- Endress+Hauser. "Best Gas Flow Measurement & Meter Types | E-direct". www.endressdirect.us. Archived from the original on 27 September 2017. Retrieved 26 September 2017.
- "Cone DP Meter Calibration Issues". Pipeline & Gas Journal. Archived from the original on 27 September 2017. Retrieved 26 September 2017. Text " meter-calibration-issues/" ignored (help)
- Miller, Richard W. (1996). Flow Measurement Engineering Handbook (3rd ed.). Mcgraw Hill. p. 6.16–6.18. ISBN 0070423660.
- Bean, Howard S., ed. (1971). Fluid Meters, Their Theory and Application (6th ed.). New York: The American Society of Mechanical Engineers. pp. 77–78.
- Stefaan J.R.Simons, Concepts of Chemical Engineering 4 Chemists Royal Society of Chemistry,(2007) ISBN 978-0-85404-951-6, page 75
- "Flare Metering with Optics" (PDF). photon-control.com. Archived from the original (PDF) on 28 August 2008. Retrieved 14 March 2008.
- "Desk.com - Site Not Found (Subdomain Does Not Exist)". help.openchannelflow.com. Archived from the original on 25 September 2015.
- Severn, Richard. "Environment Agency Field Test Report – TIENet 360 LaserFlow" (PDF). RS Hydro. RS Hydro-Environment Agency. Archived (PDF) from the original on 25 September 2015. Retrieved 3 August 2015.
- Chanson, Hubert (2008). Acoustic Doppler Velocimetry (ADV) in the Field and in Laboratory: Practical Experiences. in Frédérique Larrarte and Hubert Chanson, Experiences and Challenges in Sewers: Measurements and Hydrodynamics. International Meeting on Measurements and Hydraulics of Sewers IMMHS'08, Summer School GEMCEA/LCPC, Bouguenais, France, 19–21 August 2008, Hydraulic Model Report No. CH70/08, Div. of Civil Engineering, The University of Queensland, Brisbane, Australia, Dec., pp. 49–66. ISBN 978-1-86499-928-0. Archived from the original on 28 October 2009.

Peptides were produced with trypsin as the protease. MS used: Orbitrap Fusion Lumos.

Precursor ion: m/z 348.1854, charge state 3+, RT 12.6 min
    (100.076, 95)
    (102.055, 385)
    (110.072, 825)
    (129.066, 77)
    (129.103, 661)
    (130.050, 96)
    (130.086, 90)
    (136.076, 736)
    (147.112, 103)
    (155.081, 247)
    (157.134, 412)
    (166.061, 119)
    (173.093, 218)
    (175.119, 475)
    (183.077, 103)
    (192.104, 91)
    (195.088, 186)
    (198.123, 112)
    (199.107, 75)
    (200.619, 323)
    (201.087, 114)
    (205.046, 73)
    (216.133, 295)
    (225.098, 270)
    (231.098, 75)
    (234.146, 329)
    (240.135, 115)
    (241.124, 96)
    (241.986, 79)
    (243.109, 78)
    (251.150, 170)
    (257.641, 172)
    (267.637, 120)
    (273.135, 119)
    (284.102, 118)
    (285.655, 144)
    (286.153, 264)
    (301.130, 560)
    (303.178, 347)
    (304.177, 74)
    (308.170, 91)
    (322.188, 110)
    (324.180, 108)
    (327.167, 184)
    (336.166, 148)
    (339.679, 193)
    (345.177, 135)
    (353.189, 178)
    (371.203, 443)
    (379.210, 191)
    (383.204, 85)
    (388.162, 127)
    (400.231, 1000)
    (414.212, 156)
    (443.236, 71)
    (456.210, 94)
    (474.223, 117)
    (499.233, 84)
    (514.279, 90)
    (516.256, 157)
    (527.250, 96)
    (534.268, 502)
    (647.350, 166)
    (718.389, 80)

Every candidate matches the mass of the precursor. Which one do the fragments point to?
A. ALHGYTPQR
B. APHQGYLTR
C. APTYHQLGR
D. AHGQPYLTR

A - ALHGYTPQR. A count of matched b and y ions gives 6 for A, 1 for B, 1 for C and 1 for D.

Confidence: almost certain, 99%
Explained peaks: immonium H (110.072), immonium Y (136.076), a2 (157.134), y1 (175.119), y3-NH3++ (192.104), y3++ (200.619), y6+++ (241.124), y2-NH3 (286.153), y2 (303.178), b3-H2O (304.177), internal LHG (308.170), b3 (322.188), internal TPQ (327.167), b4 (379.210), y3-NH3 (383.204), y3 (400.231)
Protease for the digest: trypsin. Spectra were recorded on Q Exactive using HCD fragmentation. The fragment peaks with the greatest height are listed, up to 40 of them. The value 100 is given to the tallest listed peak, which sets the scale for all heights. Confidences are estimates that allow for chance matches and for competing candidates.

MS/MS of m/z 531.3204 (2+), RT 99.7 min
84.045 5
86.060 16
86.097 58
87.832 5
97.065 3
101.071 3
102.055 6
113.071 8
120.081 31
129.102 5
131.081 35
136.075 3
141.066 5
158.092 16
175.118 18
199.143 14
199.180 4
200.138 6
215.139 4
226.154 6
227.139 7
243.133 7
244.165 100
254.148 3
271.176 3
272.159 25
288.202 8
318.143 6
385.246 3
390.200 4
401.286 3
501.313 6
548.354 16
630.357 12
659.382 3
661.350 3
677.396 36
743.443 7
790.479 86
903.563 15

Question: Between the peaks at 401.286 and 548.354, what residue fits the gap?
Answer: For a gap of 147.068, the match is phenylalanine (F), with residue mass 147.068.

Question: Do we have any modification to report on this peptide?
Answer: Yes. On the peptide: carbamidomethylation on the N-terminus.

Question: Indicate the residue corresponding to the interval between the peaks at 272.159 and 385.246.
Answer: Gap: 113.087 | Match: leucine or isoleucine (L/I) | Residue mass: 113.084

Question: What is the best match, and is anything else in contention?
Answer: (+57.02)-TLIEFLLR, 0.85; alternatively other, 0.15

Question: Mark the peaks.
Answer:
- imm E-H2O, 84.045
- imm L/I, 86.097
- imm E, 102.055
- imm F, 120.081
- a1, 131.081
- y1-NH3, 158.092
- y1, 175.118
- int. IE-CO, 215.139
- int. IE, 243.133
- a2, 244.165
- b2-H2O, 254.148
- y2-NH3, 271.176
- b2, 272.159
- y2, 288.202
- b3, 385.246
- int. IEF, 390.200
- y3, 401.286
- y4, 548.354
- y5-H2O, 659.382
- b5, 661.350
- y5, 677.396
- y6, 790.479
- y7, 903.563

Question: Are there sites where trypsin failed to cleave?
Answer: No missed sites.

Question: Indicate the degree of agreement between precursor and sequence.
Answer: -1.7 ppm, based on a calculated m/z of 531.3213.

- "Archived copy" (PDF). Archived (PDF) from the original on 2 February 2017. Retrieved 15 September 2016.CS1 maint: Archived copy as title (link)
- "Archived copy" (PDF). Archived (PDF) from the original on 2 February 2017. Retrieved 15 September 2016.CS1 maint: Archived copy as title (link)
- Drost, CJ (1978). "Vessel Diameter-Independent Volume Flow Measurements Using Ultrasound". Proceedings of San Diego Biomedical Symposium. 17: 299–302.
- American Gas Association Report Number 9
- Baker, Roger C. (2003). Introductory guide to Flow Measurement. ASME. ISBN 0-7918-0198-5.
- American Gas Association Report Number 11
- Adrian, R. J., editor (1993); Selected on Laser Doppler Velocimetry, S.P.I.E. Milestone Series, ISBN 978-0-8194-1297-3
- Cornish,D (1994/5) Instrument performance.Meas.Control,27(10):323-8
- Baker, Roger C. (2016) Flow Measurement Handbook. Cambridge University Press. ISBN 978-1-107-04586-6
- Paton, Richard. "Calibration and Standards in Flow Measurement" (PDF). Wiley. Archived (PDF) from the original on 29 August 2017. Retrieved 26 September 2017.
- Finnish Accreditation Service[permanent dead link]